What is Transportation Spend Management?
Table of Contents:
What is Transportation Spend Management?
Transportation spend can be among the most substantial investments an enterprise organization makes. These costs support efficiency and vital operations, but they can easily get out of control when not managed the right way. Transportation spend management is crucial to remaining competitive and safeguarding against marketplace volatility.
A recent blog post by Supply Chain Brain covered six trends in the supply chain for 2023. The first trend was “cost containment.” With inflation at a high, supply chains expect to be under pressure to control rising costs this year.
One of the largest drivers of supply chain costs is transportation.
Identifying ways to reduce transportation costs and increase transportation-related revenue is crucial to a successful enterprise.
Often referred to as transportation spend management (TSM), this data-driven approach to analyzing the performance of a logistics network is a complex component of the supply chain.
Read on to learn the building blocks of TSM and how working with a 3PL like Trax empowers companies to move toward transportation spend management maturity.
What are Transportation Costs in Logistics?
Logistics refers to all aspects related to handling, managing, and transporting goods. Warehousing and inventory costs, labor, equipment, supplies, and transport and distribution costs are all important factors to manage in the supply chain.
Focusing on transportation spend management, transportation costs generally fall under one of the following categories:
- Terminal Costs - These costs are related to loading, transshipment, and unloading. While loading and unloading at the start and the final destination are necessary, intermediate costs can often be avoided. Depending on the mode of transportation, terminal costs can vary greatly. For instance, road transportation is considered advantageous for short-distance deliveries due to the low terminal costs.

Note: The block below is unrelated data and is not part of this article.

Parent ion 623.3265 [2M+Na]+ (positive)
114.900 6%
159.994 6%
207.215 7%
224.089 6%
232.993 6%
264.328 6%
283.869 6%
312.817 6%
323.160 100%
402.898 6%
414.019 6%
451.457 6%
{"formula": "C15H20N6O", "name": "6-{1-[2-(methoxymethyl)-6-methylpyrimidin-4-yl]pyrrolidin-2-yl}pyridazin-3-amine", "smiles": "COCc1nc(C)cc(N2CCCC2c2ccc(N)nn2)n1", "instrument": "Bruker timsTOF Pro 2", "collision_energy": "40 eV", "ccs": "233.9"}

- Line-haul Costs - A direct function of the distance that a unit of freight is carried, line-haul costs typically include labor, fuel, and weight, but exclude transshipment costs. Like terminal costs, line-haul costs vary by mode of transport. In this case, maritime has a competitive edge for longer distances due to the cost function stabilizing as the distance increases. The specific point at which one mode of transportation becomes more efficient than another is the break-even distance.
- Capital Costs - Costs that apply to the specific physical assets involved in transportation are known as capital costs. This includes infrastructures, terminals, vehicles, and more. While purchasing a large asset is seen as a one-time event, because they depreciate over time, capital costs continuously arise for maintenance.
The categories mentioned above broadly describe the type of transportation cost incurred, but when it comes to specific costs, there are additional transportation spend terms to know.
Key Terms in Freight and Transportation Spend Management
To understand the factors impacting transportation and freight costs, companies must become familiar with key terms related to TSM, including different fees, documents, shopping options, and more. The following terms relate to freight and transportation spend for businesses of all sizes:
- Bill of lading (BOL) - A legal document issued by a carrier to a shipper, which serves as a title, receipt, and contract. The BOL includes details about the goods being carried and is a crucial part of freight auditing.
- Demurrage - A fee for using the cargo container within the terminal beyond the free time specified (typically 4-5 days). These fees should be avoided when focusing on transportation spend management.